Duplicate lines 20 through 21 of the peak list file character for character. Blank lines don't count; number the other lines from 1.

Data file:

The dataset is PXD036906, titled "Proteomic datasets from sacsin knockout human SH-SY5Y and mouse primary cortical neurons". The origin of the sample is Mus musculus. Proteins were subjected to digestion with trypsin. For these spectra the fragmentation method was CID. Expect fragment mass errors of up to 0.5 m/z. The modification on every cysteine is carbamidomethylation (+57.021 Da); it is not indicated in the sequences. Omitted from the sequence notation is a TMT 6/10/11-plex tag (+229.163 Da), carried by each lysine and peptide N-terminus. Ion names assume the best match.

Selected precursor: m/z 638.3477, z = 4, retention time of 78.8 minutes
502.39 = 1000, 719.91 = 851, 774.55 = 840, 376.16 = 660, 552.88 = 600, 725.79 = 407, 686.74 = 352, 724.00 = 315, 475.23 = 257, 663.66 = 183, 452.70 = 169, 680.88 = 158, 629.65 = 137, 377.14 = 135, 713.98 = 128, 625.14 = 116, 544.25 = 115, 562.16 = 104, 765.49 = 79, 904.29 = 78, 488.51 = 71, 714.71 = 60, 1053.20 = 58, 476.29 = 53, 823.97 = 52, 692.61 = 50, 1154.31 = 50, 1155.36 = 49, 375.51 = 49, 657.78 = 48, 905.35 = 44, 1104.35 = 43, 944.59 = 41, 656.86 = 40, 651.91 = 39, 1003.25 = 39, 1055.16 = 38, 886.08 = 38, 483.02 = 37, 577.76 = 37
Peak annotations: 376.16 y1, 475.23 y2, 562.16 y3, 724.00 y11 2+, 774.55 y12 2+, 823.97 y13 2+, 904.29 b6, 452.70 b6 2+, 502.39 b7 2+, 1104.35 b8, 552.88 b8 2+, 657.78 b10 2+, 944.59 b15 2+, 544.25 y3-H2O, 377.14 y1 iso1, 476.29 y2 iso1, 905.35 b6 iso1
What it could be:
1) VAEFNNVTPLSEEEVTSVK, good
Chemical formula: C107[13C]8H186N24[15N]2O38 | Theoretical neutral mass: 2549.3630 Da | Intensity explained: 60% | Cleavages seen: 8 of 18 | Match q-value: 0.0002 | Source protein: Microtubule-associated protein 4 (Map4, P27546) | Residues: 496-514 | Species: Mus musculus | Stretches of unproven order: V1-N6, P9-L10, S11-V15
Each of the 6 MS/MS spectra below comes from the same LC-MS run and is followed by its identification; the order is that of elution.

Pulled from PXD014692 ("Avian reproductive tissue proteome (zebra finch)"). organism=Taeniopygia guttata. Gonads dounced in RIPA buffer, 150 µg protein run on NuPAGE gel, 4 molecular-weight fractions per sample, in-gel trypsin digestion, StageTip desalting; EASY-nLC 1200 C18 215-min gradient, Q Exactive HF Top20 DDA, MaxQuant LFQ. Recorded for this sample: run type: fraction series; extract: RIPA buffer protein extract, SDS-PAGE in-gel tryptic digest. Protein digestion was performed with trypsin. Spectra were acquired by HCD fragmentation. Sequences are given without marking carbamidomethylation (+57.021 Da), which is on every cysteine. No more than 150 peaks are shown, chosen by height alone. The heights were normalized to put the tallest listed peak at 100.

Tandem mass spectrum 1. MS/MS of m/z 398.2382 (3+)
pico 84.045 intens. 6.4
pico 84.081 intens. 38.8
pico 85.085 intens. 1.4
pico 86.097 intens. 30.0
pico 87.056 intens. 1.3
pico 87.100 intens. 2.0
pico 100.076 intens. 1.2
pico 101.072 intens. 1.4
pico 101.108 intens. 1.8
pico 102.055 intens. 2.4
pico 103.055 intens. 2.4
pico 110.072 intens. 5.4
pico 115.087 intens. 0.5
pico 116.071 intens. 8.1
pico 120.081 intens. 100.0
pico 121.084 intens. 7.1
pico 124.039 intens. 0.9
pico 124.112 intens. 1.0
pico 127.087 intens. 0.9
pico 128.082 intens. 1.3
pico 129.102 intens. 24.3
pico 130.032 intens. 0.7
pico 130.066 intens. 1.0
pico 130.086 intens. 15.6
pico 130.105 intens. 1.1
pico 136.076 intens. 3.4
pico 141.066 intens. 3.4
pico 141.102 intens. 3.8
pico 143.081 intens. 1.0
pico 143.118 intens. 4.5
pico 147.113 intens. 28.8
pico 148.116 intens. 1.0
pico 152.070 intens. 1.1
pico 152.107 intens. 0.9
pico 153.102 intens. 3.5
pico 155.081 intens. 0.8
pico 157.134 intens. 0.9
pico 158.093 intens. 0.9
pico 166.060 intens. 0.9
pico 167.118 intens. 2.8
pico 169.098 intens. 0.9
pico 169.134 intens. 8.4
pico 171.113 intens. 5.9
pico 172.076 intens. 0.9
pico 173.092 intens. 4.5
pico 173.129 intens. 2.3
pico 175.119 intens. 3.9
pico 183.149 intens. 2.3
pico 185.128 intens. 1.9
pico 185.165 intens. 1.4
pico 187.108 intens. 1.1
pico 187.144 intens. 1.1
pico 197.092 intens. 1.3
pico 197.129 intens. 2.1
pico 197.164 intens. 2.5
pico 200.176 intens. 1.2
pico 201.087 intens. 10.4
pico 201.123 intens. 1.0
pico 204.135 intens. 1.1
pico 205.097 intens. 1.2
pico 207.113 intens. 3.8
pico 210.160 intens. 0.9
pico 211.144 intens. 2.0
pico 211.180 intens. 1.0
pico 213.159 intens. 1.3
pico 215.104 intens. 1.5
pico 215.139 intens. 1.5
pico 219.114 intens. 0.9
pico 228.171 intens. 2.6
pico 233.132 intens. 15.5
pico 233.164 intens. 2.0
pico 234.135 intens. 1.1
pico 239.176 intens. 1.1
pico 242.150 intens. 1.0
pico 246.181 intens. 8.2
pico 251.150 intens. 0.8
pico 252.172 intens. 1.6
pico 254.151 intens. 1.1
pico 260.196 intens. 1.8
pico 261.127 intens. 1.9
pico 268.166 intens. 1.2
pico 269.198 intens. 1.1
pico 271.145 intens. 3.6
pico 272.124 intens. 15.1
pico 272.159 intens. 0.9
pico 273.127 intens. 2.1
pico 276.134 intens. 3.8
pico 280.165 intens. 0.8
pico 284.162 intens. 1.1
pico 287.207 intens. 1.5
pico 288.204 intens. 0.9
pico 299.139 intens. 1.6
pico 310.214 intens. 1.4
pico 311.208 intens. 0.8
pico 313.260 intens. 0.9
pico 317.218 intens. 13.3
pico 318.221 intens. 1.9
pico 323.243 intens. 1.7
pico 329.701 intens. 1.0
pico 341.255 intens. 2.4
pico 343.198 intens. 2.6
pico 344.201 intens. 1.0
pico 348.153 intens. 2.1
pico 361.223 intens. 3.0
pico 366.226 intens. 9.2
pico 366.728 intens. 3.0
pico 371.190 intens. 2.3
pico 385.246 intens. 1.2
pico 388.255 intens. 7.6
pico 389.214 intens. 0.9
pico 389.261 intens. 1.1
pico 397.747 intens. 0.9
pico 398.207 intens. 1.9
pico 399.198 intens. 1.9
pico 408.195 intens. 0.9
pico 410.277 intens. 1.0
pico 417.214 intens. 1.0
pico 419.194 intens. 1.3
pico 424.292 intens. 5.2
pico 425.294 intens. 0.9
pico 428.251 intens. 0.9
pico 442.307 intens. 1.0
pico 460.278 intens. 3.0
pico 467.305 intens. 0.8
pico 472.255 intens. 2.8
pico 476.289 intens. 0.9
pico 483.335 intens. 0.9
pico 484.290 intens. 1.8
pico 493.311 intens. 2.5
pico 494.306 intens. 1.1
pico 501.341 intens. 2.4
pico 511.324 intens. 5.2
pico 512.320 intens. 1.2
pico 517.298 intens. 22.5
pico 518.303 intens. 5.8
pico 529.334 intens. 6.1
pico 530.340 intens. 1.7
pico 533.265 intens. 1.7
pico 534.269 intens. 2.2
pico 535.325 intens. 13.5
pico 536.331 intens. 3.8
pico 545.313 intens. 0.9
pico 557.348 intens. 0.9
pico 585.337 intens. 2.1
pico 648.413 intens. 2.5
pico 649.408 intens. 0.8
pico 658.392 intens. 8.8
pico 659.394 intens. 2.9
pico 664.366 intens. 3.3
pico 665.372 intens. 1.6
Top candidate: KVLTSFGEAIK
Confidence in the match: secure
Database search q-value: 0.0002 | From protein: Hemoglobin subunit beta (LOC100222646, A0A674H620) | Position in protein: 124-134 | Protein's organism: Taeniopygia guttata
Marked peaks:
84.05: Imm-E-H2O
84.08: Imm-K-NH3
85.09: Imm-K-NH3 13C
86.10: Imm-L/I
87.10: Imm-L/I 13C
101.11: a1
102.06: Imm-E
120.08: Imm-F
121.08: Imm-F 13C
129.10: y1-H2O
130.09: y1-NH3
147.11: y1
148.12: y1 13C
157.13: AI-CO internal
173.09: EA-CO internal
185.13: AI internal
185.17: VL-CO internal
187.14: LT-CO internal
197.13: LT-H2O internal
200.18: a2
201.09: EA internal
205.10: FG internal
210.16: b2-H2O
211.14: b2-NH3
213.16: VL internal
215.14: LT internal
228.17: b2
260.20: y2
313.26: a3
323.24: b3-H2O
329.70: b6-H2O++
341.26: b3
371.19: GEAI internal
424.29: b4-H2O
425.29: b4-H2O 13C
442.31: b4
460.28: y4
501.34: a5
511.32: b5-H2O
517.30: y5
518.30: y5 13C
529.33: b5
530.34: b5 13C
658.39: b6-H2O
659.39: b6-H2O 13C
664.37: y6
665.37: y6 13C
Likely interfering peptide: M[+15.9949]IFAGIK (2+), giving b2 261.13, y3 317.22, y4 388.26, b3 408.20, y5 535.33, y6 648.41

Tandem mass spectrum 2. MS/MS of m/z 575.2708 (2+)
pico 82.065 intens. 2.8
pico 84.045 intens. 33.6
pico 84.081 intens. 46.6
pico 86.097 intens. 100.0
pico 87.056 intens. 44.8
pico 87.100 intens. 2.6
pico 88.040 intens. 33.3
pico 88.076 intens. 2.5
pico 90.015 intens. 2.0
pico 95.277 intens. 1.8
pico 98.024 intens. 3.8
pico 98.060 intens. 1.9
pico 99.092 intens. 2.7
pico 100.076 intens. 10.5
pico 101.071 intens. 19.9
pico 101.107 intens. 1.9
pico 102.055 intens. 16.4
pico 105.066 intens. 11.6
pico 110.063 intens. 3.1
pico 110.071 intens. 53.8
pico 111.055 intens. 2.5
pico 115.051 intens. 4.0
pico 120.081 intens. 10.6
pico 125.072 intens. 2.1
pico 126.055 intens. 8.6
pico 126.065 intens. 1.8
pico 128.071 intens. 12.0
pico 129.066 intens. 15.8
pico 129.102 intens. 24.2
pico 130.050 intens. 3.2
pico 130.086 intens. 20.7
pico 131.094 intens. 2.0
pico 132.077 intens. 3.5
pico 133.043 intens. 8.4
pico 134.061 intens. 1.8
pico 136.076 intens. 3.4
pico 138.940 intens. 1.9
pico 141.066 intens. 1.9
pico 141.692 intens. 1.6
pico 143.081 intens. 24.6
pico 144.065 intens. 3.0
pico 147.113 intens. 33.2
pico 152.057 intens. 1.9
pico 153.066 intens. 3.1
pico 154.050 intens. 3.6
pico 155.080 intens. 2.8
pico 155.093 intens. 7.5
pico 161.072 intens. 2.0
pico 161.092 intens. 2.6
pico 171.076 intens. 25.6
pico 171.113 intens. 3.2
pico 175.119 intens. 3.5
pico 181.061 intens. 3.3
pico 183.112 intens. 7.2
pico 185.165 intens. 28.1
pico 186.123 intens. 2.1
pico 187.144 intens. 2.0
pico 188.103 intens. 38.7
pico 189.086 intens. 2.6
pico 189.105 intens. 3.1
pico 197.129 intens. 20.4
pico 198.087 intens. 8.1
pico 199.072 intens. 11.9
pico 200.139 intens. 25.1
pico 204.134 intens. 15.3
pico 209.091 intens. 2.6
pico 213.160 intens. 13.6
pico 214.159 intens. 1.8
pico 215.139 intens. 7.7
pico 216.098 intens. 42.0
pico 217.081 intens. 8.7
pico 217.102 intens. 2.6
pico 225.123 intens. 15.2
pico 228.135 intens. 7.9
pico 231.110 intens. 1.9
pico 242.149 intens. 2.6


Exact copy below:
pico 102.055 intens. 2.4
pico 103.055 intens. 2.4